“Correct.” His tone was that of a teacher who expected her to fail.
Mia Zabrinski didn’t fail. She’d passed every test she’d ever taken…except for one–a mammogram.
She swished her tongue around, testing for the missing flavor. “Chili. Habanero, to be exact.”
She opened her eyes and looked at him. His wicked grin told her she’d gotten it wrong. “Close. Well, technically, I’d have given it to you if you’d left it at pepper. But Sage calls these Kick Starters. She’s been beta testing them for a week and finally settled on chipotle.”
The instant he said the word she tasted the lingering hint of smoke that had been masked by the rich warmth of the chocolate.
“Damn. You’re right.”
Their gazes met and held.
His eyes intrigued her, challenged her to go deeper and find out more about him. A foolish waste of time. The guy lived in a stupid tent. Winter was coming. He wouldn’t be sticking around for long. He was leaving. Not soon enough for her to get her basement dug, but soon.
A fact, which, a voice in her head reasoned, made him perfect for a rebound fling.
Once the word “fling” lodged in her brain she couldn’t unthink it. She’d been with two men in her life. First, her high school boyfriend who moved away their senior year and lasted about three letters and half a dozen phone calls before he broke up with her, and then she’d made the mistake of falling head over heels for her twin brother’s college roommate and best friend, Edward. Her college lover. Her husband. The narcissistic dilettante who abandoned her when she needed him most.
Mia didn’t like it when people–especially strangers–invaded her space. Ryker’s face was closer than she normally tolerated, but she didn’t pull back. She couldn’t. His gaze seemed to look past the superficial aspects of her hair, her face, her features, to see into the depths of her soul to the damaged, brittle woman terrified to re-engage with life.
The last thing she needed was a man. A man who wanted something from her.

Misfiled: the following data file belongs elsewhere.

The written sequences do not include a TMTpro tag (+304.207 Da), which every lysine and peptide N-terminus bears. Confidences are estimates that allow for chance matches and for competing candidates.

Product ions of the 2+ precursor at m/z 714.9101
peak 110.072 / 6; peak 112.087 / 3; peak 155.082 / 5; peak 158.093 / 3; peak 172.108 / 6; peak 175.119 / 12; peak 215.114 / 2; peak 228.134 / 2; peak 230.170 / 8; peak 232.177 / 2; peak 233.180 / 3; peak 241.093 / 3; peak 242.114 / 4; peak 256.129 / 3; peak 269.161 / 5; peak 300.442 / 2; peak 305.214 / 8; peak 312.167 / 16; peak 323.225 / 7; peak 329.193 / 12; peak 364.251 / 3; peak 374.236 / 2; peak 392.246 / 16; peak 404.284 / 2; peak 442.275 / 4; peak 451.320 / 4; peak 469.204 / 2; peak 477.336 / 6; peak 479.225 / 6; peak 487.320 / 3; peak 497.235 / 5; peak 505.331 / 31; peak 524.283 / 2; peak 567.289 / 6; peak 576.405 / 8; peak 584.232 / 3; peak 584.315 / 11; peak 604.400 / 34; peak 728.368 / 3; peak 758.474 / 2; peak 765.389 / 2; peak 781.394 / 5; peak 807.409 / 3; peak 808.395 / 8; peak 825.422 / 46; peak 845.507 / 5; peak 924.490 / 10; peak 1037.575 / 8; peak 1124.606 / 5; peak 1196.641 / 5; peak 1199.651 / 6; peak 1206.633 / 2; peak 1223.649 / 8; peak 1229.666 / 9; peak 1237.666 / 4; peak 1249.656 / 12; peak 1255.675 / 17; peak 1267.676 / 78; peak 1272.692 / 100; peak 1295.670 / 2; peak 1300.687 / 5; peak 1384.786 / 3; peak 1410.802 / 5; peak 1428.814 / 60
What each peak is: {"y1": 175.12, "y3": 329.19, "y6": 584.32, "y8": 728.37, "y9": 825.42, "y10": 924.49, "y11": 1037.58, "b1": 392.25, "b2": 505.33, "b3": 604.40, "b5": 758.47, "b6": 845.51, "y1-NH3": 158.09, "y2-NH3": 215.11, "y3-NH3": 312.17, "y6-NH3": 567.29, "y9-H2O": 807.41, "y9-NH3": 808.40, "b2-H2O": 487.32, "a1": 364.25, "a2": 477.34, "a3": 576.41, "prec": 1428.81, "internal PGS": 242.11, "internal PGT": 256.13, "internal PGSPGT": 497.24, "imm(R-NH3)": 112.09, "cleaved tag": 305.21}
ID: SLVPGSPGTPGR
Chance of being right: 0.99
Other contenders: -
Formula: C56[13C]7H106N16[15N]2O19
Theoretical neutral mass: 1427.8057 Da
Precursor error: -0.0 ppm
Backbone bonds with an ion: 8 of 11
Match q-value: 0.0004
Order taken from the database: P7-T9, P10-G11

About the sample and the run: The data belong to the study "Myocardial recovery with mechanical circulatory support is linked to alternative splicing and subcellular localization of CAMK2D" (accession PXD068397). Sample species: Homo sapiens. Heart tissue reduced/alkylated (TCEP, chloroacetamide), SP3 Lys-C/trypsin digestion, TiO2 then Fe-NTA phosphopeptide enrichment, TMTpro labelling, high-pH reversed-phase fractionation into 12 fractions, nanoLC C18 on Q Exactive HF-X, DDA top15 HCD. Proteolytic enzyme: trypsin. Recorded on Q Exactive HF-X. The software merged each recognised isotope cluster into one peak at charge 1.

He wants my land, the lawyer in her thought.
He wants my body, the woman in her thought.
No. He only thinks he does.
“I have–had–.” She never knew how to put it. “Um…breast cancer.”
“That must have sucked.”
“It wasn’t the high point of my life. But I’m on the road to recovery. All my tests have come back clear. I caught it early and wiped it out at the source.”
She shifted her shoulders unconsciously feeling the dull reminder of the implants.
“You’ll feel more like yourself if you don’t have to lug around prosthetics,” Mom had coaxed.
“I don’t plan to wear falsies, Mom. I’ll be flat chested for the rest of my life. Lots of women are.”
“You won’t be happy with that, Mia,” Doctor Sharsmith had insisted. “Your clothes won’t fit right. Your femininity will take a serious hit. I’ve had patients who chose that route, but within six months they changed their minds. Breasts are a part of your body image, Mia. Let me give you back your natural curves.”
So, she’d agreed to more surgeries. More risks. More fear that she might not wake up from the anesthesia, and her poor children would be left in the care of their irresponsible and morally challenged father.
Now, she was outwardly normal–or some vague semblance of normal. She was skinny. Weak. Vulnerable to germs. Terrified of carcinogens, sugar, processed foods, and artificial dyes. She hated looking at herself in the mirror, and the question had crossed her mind lately whether or not any man would ever desire her?
If she wasn’t totally mistaken, this man found her attractive. Or thought he did.
Maybe this is a distraction to game me into giving up my land.
Like that would happen.
Members of the Big Sky Mavericks never gave up.
Suddenly feeling more like her old self than she had in months, she leaned in and kissed him. Three…four…seconds of heart-stopping strangeness. His lips solidly touching hers. No tongue or heavy breathing, just a tingling caused no doubt by the “mones,” as her future sister-in-law called the little buggers.
Bailey. Cake tasting.
She jerked back. “Cake.”
“No, thanks. But I wouldn’t mind another kiss.”
Mia’s a fighter, a survivor and a mom. If you need a bit of inspiration before you head to your annual mammogram…